A week ago we posted a news story about how Pwnee Studios’s first game, titled Cloudberry Kingdom, was currently undergoing a Kickstarter project in order to raise money to improve their game. We were able to get an interview with Pwnee Studios about Cloudberry Kingdom and ask about some of the other things surrounding the game, specifically some of the aspects of the game/development that have been vague.
Digitally Downloaded (DD): Can you tell us about how Pwnee Studios and Cloudberry Kingdom came to be?
TJ Lutz, Cloudberry Kingdom Team Lead (TL): Cloudberry started off as a mathematical research project. I was sitting around wondering whether it was possible to randomly generate Mario levels. It seemed like a hard problem. Much harder than generating a dungeon in Diablo. You’ve got to make sure blocks aren’t too far apart, worry about timing issues, gravity, friction, all the physics. It gets really messy trying to ensure your level is actually possible to beat. But one day while procrastinating on my real research (I was a mathematician back in the day) I struck on a great way to program an AI to do the job. I dropped everything to bring it to life, and haven’t looked back since.
DD: Not to sound accusatory, but from what I have played of the current Steam beta of Cloudberry Kingdom the game appears to be in a “Releasable” state. Why delay the game and go down the Kickstarter route?
TL: At some point, after spending three years on a project, you’ve got to ask yourself, “is this good enough? Or do I want to double down and make it explode?” We decided to double down. We still have a lot of ideas in mind that we are trying to squeeze into the game, and we don’t want to release without feeling like the game is at its full potential. We think the new art we’re working on will be totally worth the wait.
DD: The independent video game scene has had many “Procedurally Generated” games in the past few years, from Minecraft to Terraria to A Valley Without Wind. Do you think that games with procedurally generated content could become popular among the video game industry at large or do you think procedural generation will remain an indie trend that may-or-may-not last?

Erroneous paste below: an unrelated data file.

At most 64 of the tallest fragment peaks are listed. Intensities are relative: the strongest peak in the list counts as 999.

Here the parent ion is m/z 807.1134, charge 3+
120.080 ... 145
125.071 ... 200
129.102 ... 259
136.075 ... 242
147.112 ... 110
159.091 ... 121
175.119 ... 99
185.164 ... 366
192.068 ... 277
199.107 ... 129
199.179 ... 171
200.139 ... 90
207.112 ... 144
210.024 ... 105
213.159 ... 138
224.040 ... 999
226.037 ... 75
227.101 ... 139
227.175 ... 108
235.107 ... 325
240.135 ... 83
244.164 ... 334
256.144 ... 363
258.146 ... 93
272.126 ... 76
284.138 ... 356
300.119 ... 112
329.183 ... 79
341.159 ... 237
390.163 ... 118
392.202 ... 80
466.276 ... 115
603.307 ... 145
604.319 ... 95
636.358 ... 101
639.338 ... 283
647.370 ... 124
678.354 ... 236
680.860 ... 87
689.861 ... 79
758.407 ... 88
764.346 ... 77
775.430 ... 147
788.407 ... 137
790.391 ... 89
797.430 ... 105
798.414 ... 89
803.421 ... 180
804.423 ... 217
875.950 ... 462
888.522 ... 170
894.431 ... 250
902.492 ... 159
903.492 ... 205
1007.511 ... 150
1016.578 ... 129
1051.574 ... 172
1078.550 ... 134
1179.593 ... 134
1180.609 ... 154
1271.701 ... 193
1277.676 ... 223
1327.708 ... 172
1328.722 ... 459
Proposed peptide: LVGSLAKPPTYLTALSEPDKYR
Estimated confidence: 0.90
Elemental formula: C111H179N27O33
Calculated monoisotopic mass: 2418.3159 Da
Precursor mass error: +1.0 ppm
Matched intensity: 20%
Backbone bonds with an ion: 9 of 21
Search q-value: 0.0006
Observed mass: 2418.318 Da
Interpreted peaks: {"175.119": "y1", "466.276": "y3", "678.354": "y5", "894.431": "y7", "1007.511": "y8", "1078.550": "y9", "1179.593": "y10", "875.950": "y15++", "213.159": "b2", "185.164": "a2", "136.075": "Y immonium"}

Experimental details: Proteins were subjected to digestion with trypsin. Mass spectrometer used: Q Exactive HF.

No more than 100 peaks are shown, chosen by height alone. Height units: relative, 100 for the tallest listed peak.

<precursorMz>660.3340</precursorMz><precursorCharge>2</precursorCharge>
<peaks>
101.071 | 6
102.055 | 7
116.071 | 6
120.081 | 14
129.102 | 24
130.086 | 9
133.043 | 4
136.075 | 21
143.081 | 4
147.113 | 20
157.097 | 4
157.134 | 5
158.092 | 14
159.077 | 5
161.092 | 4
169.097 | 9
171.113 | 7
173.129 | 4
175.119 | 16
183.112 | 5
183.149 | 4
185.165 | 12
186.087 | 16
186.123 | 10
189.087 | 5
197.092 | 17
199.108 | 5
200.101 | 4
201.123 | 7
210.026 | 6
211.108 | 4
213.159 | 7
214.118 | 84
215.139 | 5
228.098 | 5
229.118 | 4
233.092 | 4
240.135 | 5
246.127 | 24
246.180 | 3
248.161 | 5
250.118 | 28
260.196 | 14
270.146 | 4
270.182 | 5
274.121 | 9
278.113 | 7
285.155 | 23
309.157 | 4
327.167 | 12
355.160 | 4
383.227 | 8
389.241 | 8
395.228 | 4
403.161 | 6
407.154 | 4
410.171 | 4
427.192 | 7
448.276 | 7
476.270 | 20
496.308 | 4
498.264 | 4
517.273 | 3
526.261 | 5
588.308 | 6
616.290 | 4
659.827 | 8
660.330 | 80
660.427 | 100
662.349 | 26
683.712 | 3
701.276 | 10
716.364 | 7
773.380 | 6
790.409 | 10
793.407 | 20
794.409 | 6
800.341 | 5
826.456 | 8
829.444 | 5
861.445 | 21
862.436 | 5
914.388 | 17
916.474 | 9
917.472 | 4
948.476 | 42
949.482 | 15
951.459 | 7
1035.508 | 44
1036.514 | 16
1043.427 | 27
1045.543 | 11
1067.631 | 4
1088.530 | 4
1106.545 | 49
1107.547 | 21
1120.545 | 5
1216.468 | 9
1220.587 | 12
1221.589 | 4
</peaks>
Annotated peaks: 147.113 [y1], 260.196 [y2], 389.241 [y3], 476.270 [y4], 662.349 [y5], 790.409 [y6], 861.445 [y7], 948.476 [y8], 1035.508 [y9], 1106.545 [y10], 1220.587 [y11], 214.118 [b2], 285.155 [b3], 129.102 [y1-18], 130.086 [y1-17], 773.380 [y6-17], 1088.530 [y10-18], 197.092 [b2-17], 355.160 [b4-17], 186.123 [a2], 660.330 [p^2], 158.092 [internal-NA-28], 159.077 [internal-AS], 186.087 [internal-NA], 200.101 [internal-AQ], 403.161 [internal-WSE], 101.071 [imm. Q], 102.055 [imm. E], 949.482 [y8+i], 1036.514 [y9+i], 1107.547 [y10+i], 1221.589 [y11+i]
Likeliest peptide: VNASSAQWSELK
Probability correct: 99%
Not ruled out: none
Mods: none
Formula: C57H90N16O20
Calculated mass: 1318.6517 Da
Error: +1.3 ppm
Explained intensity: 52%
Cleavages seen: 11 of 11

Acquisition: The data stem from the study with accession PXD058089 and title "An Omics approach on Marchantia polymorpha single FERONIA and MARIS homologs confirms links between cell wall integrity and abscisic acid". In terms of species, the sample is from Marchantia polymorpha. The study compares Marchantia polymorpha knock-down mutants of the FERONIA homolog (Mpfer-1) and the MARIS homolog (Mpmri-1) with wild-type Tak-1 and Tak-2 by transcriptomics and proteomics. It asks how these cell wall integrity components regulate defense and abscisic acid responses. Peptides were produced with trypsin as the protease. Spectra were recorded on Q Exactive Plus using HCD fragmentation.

TL: Procedural content has a fairly healthy history in the game industry, especially for dungeon crawlers. There are some places where procedural content makes a lot of sense, like world building, and some places where you really need to push hard to get an algorithm that works well. Spore was probably the game with the most impressive procedural algorithms. Nailing the animations must have taken some real innovation. When we first started working on our AI it wasn’t at all clear that there was a way to make it work. That’s a risky venture. That said, I think procedural content is here to stay, but I don’t see it ever becoming a must-have technology.
DD: One of the least expected aspects about this game is that it is the first game to be confirmed for Nintendo’s Wii U online store. Can you tell us about how this came to be and how your relations with Nintendo have gone?*
TL: Are we really? I didn’t know that! We actually wanted to do a DS port of Cloudberry, but when we started talking to Nintendo they sold us on doing a Wii U version instead. Nintendo has been super accommodating to work with and they’ve been very positive about the game from the get-go. Personally I’m looking forward to bringing a bit of the old school platformer feel back to the folks that first popularised it.
DD: If you had to answer, what food and beverage combo would you say is most similar to Cloudberry Kingdom and why?
TL: Pop rocks and diet coke. It is both intense and refreshing, but at the same time there is a distinct chance that you will suffer irreparable internal hemorrhaging.
The Cloudberry Kingdom Kickstarter page currently has a little over $11,000 of its goal of $20,000 and there is a week left before the project cuts off funding.
*This is untrue. Toki Tori 2 was the first confirmed game for Nintendo’s Wii U online digital store. This mess-up is entirely my fault. — V8 Ninja